- Judith Denkinger: Morbilivirus prevalence and transmission of canine bacterial and viral pathogens to the sea lion population on San Cristóbal Island.
- Karla Vasco: Blood Chemistry Values of clinically healthy land turtles Chelonoidis chathamensis
- Kim Engie: Adaptation and changes in the livelihood of artisanal fishermen in the Galapagos Marine Reserve, Ecuador
- Lindsey Carr: Variation in the "top-down" and "bottom-up" processes in the Galapagos marine ecosystems.
- María de Lourdes Torres: Preliminary study of the genetic diversity of guava, Psidium guajava, on San Cristóbal Island, Ecuador.
- Marjorie Riofrío: Impact of the predation of the introduced rodents on the Galapagos petrel (Pterodroma phaeopygia) in the nesting colony El Junco, San Cristóbal Island.
- Marjorie Riofrío: Sustainability of management strategies adapted to various states of the eastern ecosystem of the Galapagos Archipelago.
- Paolo Bocci: Invasive Life: The Policy and Practices Towards a Multi-Species Society in the Galapagos.
- Stella de la Torre: Effects of land use on the structure and ecosystem functions of agricultural and urban areas in San Cristóbal, Galapagos.
- Stephen Walsh, Laura Brewington and Carlos Mena: Remote Sensors on the beaches of the Galapagos Islands and Vulnerability Assessments
- Steve Walsh, Carlos Mena, Laura Brewington and Ben Heumann: Mapping and modeling invasive species in the Galapagos Islands.
- Verónica Barragán, Gabriel Trueba, Sofía Barrera: Pilot study to determine if transfer of human bacterial genes occurs to sea lions (Zalophus wollebaeki) from San Cristóbal Island from domestic waters
- Zohrah Sulaiman: Comparison of the genetic structure of some edible fish populations: Pontinus strigatus (warlock), Thunnus albacares (Yellowfin tuna), Acanthocybium solendri (wahoo), Myctoroperca olfax (Cod) and Seriola rivoliana (palometa) between Borneo and the Galapagos Islands.
The Galapagos Science Center complements the scientific capacity of the Galapagos Islands with 4 laboratories:
- Terrestrial Ecology
- Marine ecology
- Geographic information systems
Additionally, it has the infrastructure for scientists, students and the general public to carry out research, attend academic events, etc.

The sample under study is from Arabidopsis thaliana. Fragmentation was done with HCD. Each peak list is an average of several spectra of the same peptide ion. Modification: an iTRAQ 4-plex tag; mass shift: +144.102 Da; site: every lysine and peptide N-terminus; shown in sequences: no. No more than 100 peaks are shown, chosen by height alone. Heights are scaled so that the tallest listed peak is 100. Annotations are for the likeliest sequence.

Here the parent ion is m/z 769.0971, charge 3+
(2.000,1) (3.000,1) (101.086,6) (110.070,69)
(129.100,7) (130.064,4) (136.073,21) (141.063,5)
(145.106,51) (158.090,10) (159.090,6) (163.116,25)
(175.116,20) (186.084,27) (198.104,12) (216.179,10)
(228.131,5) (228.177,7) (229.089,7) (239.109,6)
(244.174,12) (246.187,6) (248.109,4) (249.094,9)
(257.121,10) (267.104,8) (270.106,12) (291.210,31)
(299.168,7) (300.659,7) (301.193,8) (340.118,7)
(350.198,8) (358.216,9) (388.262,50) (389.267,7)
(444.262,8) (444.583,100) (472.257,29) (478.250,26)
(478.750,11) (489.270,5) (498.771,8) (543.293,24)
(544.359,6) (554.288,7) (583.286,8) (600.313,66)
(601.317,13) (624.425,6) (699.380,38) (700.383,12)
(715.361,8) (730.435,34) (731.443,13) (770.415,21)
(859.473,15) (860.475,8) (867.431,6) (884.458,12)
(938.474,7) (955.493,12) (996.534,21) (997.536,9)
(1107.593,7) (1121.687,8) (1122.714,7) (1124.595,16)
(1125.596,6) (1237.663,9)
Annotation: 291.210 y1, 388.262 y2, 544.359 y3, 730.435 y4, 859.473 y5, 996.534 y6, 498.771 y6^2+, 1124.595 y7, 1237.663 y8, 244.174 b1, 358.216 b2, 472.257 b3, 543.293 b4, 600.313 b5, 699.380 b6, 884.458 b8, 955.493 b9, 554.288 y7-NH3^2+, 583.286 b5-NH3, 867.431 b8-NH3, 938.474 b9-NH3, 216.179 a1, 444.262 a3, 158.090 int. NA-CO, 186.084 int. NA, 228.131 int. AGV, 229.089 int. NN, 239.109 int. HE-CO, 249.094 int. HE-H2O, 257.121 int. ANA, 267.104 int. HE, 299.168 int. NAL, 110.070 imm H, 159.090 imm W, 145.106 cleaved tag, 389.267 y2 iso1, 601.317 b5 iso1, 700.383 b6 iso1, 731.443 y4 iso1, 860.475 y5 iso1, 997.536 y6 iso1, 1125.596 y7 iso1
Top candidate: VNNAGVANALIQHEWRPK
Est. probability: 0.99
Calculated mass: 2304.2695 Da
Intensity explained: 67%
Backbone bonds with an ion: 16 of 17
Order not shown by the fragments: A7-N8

- Multipurpose rooms
- Administrative and investigation offices
- Meeting room and conference call
The GSC has a data center with highly specialized and modern computer systems equipment, specially designed for the high requirements of scientists. The system is based on a combination of the following equipment:
- 4 HP Servers ProLiant DL 380 G7: 48GB PC3-10600E (12x4GB) Low Voltage Memory
- 2x500GB SATA 7.2kRPM Disks (RAID-1)
- HP StorageWorks MSA2312i Dual Controller Modular Smart Array
- 12 1TB 3.5” SAS/6 Hard Drives
An important premise in the design and construction of the GSC was to maintain, as far as possible, a minimum environmental impact. For example, the rocky soil was kept intact, avoiding landfills. For this purpose, all buildings are supported on piles raised to at least one meter above the natural level of the terrain. The construction was also based on a metal structure that was carried out under rigorous parameters that reduced contamination in the area. This structure was built on the mainland, transported, and assembled on site. Manufacturing on the mainland minimizes polluting waste on the Island, the system of joining the metal structure with bolts is less polluting in the short term for two aspects: noise and avoided waste. Being previously galvanized and avoiding welds, the structure requires very little or zero maintenance, which allows avoiding the use of resins that are extremely toxic. On the other hand, it is planned, in the short term, to install solar panels and a system for recycling wastewater.
Larry Band (Geography)
Director Institute for the Environment
Margaret E. Bentley (Nutrition)
Associate Dean, Department of Global Health, Associate Director for the Institute of Global Health and Infectious Diseases
Philip R. Berke (Urban and Regional Planning)
Deputy Director Institute for the Environment
Gary L. Bowen (Social Work)
Social Work Professor
John F. Bruno (Marine Sciences)
Professor of Marine Sciences
Michael Emch (Geography)
Professor of Geography
Jonathan M. Lees (Geology)
Professor of Geological Sciences
Kenneth J. Lohmann (Biology)
Professor of Biology
Ronald R. Rindfuss (Sociology)
Professor of Sociology
Conghe Song (Geography)
Professor of Geography
Stephen J. Walsh (Geography)
Director of the Galapagos Studies Center, Co-Director of the Galapagos Sciences Center